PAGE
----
I only found out recently that if offered $10,000 today or $20,000 in a year, the majority take the $10,000. I spent my whole life on the future, but even then, sometimes, all the planning and options and percentages run out, and the body is just a body.

Raccoon: a man with a plan, I envy that. Thanks for the cool wind, next I am recovered in what was lost in the week, then to regain my routine, then to create a new plan. Simple (ha!).

Rachelcreative: with the right uplift, the right stimulus, a good late evening, I can rise and know exactly how much I have lost.

The blood brain barrier does not have a micro net as many think, it lets large things through and very small, but only what it determines it needs - it is a true aware bionet. Who watches the watchdogs indeed. I can admire even the parts of me that go wrong. I spend so much time working out ways to induce exceptions in order to maintain function. "If I can induce a panic attack, I can get my heart restarted" -

Elizabeth McClung said...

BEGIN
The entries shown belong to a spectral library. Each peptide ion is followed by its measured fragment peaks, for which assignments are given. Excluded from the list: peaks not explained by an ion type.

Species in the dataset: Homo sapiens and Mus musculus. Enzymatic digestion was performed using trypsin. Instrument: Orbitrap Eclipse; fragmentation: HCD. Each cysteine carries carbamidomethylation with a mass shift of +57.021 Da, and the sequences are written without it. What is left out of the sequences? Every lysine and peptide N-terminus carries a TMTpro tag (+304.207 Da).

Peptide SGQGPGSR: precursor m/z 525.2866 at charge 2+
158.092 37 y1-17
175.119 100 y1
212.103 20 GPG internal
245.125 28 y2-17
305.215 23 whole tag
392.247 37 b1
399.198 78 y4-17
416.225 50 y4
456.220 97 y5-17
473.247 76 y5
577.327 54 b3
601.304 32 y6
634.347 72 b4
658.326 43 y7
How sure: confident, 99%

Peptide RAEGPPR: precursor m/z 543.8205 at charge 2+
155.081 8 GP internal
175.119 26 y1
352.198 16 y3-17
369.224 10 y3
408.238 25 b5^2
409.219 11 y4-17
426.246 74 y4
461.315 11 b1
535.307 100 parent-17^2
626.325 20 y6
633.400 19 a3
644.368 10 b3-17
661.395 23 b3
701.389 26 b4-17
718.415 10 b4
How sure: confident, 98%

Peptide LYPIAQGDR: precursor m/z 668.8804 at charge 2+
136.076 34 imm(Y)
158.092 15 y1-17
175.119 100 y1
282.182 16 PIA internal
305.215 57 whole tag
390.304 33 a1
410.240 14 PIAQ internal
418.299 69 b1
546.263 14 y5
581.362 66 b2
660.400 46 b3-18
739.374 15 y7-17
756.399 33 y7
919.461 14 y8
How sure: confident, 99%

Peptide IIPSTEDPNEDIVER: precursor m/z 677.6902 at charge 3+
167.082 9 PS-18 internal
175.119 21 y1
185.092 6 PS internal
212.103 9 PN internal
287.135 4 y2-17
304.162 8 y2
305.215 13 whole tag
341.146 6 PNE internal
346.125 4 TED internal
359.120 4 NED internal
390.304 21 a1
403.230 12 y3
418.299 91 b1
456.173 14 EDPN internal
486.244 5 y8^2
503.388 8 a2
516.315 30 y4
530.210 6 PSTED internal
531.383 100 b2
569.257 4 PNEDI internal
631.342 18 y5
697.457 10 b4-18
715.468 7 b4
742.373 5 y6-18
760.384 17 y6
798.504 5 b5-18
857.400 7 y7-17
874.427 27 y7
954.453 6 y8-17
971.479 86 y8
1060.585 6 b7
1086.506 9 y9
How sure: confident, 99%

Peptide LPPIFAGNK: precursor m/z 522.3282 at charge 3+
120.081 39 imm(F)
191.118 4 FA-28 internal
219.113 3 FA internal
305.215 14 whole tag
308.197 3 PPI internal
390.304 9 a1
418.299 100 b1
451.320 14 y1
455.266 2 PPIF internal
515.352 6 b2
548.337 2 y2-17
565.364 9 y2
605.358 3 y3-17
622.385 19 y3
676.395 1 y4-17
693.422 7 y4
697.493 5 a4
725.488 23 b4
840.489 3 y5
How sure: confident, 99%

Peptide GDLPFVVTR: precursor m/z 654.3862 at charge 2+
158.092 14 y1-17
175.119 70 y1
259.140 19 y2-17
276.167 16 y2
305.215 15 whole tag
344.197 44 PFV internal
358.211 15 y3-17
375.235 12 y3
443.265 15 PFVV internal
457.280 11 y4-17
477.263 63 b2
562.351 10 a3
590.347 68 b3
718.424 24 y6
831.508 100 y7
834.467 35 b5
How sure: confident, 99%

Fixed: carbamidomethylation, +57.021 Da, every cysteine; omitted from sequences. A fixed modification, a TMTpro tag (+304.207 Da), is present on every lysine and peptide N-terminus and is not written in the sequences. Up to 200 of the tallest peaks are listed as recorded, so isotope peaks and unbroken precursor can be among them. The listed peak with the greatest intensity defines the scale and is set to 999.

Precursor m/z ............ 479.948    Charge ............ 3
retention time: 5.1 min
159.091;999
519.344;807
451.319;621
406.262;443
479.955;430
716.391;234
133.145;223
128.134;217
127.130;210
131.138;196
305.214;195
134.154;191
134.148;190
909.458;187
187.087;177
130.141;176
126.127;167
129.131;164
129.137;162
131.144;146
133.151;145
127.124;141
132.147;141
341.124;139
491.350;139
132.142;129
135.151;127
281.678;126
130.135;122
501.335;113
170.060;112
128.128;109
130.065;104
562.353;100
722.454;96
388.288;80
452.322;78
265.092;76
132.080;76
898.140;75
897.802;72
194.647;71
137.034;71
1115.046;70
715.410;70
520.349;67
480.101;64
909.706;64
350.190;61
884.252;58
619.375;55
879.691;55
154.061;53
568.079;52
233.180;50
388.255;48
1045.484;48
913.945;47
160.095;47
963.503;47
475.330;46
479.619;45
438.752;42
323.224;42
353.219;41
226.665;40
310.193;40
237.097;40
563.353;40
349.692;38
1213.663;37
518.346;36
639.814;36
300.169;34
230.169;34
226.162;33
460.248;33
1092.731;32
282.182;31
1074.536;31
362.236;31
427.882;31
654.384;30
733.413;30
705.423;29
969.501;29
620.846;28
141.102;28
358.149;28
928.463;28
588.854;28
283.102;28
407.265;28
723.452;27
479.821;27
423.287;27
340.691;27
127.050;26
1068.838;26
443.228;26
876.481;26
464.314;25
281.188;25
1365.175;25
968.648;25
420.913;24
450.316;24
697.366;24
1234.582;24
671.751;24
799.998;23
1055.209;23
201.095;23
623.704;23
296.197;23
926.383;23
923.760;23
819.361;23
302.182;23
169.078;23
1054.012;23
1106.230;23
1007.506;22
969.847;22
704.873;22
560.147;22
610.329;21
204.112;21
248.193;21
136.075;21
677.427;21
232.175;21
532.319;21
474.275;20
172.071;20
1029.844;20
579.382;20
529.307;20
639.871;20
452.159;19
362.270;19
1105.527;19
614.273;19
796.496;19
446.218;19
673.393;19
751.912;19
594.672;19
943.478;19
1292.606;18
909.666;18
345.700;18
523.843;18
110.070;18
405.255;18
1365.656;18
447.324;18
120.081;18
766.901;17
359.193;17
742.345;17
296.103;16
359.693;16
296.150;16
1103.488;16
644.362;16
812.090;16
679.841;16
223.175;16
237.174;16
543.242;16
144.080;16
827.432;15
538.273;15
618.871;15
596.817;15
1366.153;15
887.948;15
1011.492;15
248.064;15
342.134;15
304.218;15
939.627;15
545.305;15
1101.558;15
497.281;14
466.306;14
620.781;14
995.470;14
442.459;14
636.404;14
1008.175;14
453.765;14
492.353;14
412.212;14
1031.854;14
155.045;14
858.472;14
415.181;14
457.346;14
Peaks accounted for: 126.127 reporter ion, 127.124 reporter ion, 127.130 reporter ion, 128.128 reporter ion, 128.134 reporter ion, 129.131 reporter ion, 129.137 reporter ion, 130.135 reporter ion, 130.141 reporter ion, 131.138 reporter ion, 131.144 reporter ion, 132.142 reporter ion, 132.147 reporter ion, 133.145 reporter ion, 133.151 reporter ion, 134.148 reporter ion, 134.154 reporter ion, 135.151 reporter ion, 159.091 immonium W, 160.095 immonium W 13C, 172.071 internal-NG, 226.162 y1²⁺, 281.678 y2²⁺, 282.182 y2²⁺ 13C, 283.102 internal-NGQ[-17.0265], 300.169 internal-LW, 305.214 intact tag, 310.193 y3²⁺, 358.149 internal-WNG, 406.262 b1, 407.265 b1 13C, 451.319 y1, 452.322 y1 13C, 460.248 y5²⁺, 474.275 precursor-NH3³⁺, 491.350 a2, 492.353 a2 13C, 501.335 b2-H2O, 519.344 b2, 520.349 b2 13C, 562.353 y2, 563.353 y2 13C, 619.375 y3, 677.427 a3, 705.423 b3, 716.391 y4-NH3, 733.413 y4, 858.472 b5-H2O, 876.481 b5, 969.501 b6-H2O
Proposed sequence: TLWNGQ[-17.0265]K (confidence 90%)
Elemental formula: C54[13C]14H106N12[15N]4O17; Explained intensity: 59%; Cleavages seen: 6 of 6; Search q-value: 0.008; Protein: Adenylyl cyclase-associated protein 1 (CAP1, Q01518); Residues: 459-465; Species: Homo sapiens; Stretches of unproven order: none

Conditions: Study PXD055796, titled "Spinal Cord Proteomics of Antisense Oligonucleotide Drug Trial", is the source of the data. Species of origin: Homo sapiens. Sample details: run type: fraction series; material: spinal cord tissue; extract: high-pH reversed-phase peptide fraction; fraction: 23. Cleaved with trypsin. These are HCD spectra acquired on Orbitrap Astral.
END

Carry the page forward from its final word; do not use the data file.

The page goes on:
Baba: Pain will always be subjective because if a person can be stimulated to another aspect of consciousness, the pain is ignored - it is a matter of making the conscious subconscious so that will and collective conscious achieve the tasks before pain or fatigue, ever trying to take priority in an acending curve, gain that upper hand. When heat make the body try to explode, it is harder to focus. But I practice every day.

The idea of power is tied up with life: power over living, and the more desperate I become for medication or such, the more open I am to subjective abuse. My workers laugh inappropriately, and in an system where life and power are connected (which are all systems), the person connected with death has no value at all - so a 20 year old worker with high school education corrects me and laughs, because they are of the group of the living, and I require them to maintain living.

What terrifies all with power is facing someone who would rather die than submit. Who holds anything greater than life. To act, because it is right, regardless of consequences, is terrifying to almost everyone, because, for example, a soldier who puts down a gun and says 'no, this is wrong' is seen as mentally off: that a free will choice which ignores power preservation baffles and terrifies.

This is part of why I loathe that my choices and Linda's choices are bound into this, that to continue to affect those in ripples of discord, I must remain alive.

Neil said...

I've stared at walls for a few hours myself, Beth, during mygraines. (Hmm. That's a typo, but I kinda like it.) And hearing life go on in other rooms even though people are trying to be quiet so you can recover in peace; I HATE that.